With two young kids, we don’t get a whole of vacations these days. This summer’s big getaway was a trip over the 4th of July weekend with our friends, Tara and Henry, and their two-year old son, who happens to be Nat’s best friend. We stayed on a working farm outside of Strasburg, Pennsylvania, which is right in the heart of Amish country. Oscar and Nat were looking forward to seeing cows and goats and visiting a train museum; the adults were looking forward to spending some quality time in the country with our kids (and maybe having a few beers after they went to sleep); and I was looking forward to doing some running outside of the city for a change.
Shortly after we unpacked our bags, I was hanging out with Tara and Henry on the porch when my partner came out with a quizzical look on her face.
M: Chris, did you bring three pairs of shoes besides the ones you are wearing?”
Me: They’re my running shoes.
M: Three pairs of running shoes?
Me: They each have a purpose.
Tara: Chris, you brought a total of four pairs of shoes?
M: I need options!
Tara: That’s more shoes than our entire family brought.
Anyone who thinks that shoe obsessions are just for women hasn’t spent time around a runner. I had my Vibram classics for walking around, Vibram Bikalas for a barefoot run, Brooks Adrenaline for resting my legs when I ran the day after running in the Bikalas, and the Inov8-155’s for something in-between those two. We were there for three days, so three runs, so three pairs of shoes. Made sense to me.
But I don’t really want to write about shoes (though I’ll point out that I did, in fact, run in every shoe I brought). I want to write about running naked through the cornfields of Lancaster county.
The first night there, I thought I’d take a short run around sunset: M would be putting Nat to sleep, and as soon as Angelica was out (which usually happened around eight) I could go for a run. But Jelly Bean decided to fight sleep, and was up cooing and smiling and laughing until ten, so by the time I was in my running clothes it was pitch black out. As I headed out the door, Tara asked if I had a headlamp. “No. I didn’t think I’d be running this late. I’ll just run slowly and be careful.” “Do you want a headlamp.” “Sure. Wait, why do you have a headlamp?” “Oscar is obsessed with headlamps.” Score one for the weird fixations of toddlers.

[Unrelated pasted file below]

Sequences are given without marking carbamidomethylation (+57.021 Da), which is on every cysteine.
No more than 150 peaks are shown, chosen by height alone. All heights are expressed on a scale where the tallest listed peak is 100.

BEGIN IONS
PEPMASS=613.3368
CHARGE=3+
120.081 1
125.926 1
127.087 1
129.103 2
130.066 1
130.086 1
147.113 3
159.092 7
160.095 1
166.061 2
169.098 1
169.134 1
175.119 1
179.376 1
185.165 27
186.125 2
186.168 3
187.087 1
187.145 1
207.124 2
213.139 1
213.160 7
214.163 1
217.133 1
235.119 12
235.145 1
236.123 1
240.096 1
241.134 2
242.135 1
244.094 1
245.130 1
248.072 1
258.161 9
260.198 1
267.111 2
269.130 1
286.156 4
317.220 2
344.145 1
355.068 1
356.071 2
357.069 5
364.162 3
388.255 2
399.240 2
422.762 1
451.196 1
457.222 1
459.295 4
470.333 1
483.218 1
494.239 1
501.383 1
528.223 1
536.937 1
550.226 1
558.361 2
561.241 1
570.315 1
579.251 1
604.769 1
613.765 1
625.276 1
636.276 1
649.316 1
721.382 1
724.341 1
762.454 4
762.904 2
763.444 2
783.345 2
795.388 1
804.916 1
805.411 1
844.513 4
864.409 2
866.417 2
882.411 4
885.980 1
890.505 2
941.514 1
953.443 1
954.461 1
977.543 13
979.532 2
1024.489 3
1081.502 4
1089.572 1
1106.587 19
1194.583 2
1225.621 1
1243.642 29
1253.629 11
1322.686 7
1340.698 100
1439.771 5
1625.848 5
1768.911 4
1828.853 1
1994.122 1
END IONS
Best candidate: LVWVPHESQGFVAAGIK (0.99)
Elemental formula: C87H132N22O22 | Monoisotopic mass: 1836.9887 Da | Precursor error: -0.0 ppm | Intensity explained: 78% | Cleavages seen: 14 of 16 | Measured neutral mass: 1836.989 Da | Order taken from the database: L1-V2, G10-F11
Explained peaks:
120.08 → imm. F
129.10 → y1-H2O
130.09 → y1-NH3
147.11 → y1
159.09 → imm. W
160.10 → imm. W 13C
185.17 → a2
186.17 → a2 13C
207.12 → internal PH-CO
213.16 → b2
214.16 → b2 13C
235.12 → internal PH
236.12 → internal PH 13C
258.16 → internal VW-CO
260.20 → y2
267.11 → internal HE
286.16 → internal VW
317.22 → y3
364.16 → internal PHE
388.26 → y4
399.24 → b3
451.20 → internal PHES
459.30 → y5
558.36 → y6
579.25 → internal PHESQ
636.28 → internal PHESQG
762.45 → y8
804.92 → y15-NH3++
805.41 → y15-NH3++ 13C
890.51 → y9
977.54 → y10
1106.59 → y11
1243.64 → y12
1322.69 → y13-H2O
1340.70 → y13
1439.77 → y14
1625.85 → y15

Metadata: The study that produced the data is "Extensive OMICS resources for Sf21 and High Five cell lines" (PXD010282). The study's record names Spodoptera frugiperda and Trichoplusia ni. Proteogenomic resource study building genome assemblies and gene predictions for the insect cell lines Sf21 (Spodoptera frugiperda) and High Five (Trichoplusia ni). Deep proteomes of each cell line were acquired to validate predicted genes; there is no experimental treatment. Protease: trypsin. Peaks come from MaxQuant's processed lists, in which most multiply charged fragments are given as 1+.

The paved road that ran past our farm was pretty busy, with no shoulder to speak of, so my plan was to follow the dirt tractor trails that crisscrossed the cornfields. I quickly found out that these paths didn’t go nearly as far into the farm as I thought, and they only added up to about a mile or so. Instead or running in endless loops, I decided to follow the train tracks that bisected the farm and see where they lead. It was perfectly safe, as the tracks belonged to a historical train that operated solely for tourists during the day. Some aspects of running along train tracks were ideal: there was a clear, wide path that was almost perfectly flat that provided a wonderful view of the darkened silhouettes that made up the surrounding countryside. Unfortunately, the gravel that made up the fill between the cross-bars was exceptionally large and rough, which was particularly a problem as I was wearing my Vibrams. I followed the tracks for around two miles, before my feet couldn’t take it any more and I had to turn back (the next day, I had to wear actual shoes, since my soles felt bruised and it hurt to wear my Vibrams). My crapy point-and-shoot camera couldn’t capture anything in the dark, so you’ll have to look at the farm by daylight, and imagine what it would be like in the dead of night.